video vendors are facing a new crackdown by authorities, who warn the sale of
pirated copies CDs or DVDs will lead to jail or fines.
"We will not allow the illegal CDs and DVDs to be sold
in Cambodian markets," said Kong Kang Dara, director of the cinema
secretariat of the Ministry of Culture and Fine Arts. "We must strengthen
the Cambodian intellectual property law and promote the protection of intellectual
Kong Kang Dara is a member of a newly formed joint committee
comprised of authorities from the ministries of Interior, Defense, Justice,
Women's Affairs, and Culture. The committee met with more than 250 vendors
Friday to warn them of the impending crackdown.
Under a national subdecree, vendors who are caught selling
pirated material will first face a fine of $2.70 per illegal disc. Those who
don't comply will face the courts, under an intellectual property law that
allows for one year in jail and a fine of $5,250.
"We will use secret, strong and clear tactics to
confiscate the illegal CDs and DVDs, because it is a necessary time to promote
legal products and innovation," Kong Kang Dara said.
Leu Siv, a CD and DVD shop owner at Central Market, said she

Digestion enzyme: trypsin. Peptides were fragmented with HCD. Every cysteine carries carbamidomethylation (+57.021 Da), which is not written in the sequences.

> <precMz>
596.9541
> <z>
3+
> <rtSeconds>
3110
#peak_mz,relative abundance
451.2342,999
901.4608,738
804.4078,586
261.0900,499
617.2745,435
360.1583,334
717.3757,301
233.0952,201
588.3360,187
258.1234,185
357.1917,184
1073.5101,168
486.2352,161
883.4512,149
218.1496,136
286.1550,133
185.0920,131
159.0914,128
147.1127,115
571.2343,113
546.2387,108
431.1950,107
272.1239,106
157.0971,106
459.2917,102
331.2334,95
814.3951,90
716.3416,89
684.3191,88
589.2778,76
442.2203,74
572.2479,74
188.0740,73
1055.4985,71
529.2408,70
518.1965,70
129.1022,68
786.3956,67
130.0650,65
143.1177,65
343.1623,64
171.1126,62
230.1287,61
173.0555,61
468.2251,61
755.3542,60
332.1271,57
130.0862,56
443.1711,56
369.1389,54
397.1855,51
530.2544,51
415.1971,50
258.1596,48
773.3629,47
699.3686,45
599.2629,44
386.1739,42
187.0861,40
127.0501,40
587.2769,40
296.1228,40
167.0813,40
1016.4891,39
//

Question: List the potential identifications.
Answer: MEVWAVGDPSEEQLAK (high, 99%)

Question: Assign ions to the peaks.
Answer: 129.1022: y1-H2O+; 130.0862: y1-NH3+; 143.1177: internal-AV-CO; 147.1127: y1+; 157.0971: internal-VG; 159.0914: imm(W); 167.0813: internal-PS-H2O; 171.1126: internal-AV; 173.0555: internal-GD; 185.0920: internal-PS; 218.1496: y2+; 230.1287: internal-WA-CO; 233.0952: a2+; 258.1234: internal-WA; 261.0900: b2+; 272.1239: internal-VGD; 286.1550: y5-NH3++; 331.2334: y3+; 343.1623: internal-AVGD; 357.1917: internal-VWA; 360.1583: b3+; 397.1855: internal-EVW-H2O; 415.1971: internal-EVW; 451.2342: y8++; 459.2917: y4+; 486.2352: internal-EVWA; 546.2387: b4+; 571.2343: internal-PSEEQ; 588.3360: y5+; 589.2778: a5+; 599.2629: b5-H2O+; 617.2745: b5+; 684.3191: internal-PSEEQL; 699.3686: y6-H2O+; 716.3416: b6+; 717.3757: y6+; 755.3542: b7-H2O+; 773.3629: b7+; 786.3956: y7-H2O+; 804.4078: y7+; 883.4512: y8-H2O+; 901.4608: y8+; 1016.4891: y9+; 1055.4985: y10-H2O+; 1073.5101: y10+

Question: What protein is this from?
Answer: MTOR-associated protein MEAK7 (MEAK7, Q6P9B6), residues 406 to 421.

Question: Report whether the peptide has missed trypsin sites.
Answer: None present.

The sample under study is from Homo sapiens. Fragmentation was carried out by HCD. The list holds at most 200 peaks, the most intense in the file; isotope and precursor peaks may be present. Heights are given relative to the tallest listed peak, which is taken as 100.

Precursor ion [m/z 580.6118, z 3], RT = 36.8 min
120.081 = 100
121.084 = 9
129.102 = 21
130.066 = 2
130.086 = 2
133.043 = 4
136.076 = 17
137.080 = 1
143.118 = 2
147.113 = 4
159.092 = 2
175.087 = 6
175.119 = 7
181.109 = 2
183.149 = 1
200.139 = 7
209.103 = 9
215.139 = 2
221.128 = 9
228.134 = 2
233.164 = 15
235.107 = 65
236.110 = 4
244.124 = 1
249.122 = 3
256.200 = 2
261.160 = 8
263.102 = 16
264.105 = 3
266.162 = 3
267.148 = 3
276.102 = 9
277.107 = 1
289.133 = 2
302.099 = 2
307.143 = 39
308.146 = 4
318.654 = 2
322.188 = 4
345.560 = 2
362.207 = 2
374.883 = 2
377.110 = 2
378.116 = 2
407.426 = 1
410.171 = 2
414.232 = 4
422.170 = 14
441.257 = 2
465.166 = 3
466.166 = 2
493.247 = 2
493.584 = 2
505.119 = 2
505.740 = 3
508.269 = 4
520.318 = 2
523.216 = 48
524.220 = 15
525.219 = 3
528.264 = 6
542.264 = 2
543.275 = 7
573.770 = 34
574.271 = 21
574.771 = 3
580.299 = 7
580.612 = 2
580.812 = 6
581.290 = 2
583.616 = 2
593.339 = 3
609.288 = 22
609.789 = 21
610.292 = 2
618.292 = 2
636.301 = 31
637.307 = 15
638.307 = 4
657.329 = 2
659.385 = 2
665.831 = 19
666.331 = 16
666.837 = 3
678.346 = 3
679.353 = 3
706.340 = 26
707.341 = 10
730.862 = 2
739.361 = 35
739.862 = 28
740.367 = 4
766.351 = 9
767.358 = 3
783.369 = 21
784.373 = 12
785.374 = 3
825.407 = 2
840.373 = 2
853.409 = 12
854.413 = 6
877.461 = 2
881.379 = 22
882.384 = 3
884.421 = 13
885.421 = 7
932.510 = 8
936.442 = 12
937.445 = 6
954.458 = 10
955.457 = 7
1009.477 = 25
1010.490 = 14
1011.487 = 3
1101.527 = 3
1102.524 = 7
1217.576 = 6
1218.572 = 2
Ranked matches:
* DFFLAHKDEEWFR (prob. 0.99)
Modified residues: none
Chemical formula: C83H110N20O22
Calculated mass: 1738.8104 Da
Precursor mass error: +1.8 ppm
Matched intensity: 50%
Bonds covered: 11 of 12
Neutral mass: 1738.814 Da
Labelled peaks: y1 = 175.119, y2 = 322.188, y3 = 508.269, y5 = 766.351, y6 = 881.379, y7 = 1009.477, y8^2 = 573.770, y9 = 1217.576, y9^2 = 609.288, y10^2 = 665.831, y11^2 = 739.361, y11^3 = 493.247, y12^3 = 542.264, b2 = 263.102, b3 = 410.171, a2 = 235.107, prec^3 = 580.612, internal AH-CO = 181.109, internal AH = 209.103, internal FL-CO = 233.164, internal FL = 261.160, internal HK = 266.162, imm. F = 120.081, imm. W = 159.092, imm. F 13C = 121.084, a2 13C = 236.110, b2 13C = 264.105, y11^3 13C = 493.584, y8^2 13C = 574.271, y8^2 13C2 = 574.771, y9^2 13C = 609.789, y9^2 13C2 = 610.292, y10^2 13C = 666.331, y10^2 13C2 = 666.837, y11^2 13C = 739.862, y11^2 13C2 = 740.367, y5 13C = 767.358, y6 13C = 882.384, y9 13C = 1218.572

had heard the crackdown was coming and had stopped selling illegal copies for
fear of facing fines. Asked whether the crackdown would hurt her business, she
Lay Sokhok, chief of Sunday Production, which produces
karaoke and music CDs and DVDs, welcomed the official crackdown.
His company loses at least $200,000 per year in sales due to
pirated copies of his work in Cambodian markets, he said.
is facing a 2013 deadline from the World Trade Organization to eliminate the
sale of pirated content.
has more than 1,000 stalls that sell pirated versions of movies, karaoke and
music, Kong Kang Dara said, but that number does not include mobile vendors who
move from place to place boxes of pirated goods.
Authorities confiscate more than 10,000 illegal CDs and DVDs
per year, he said.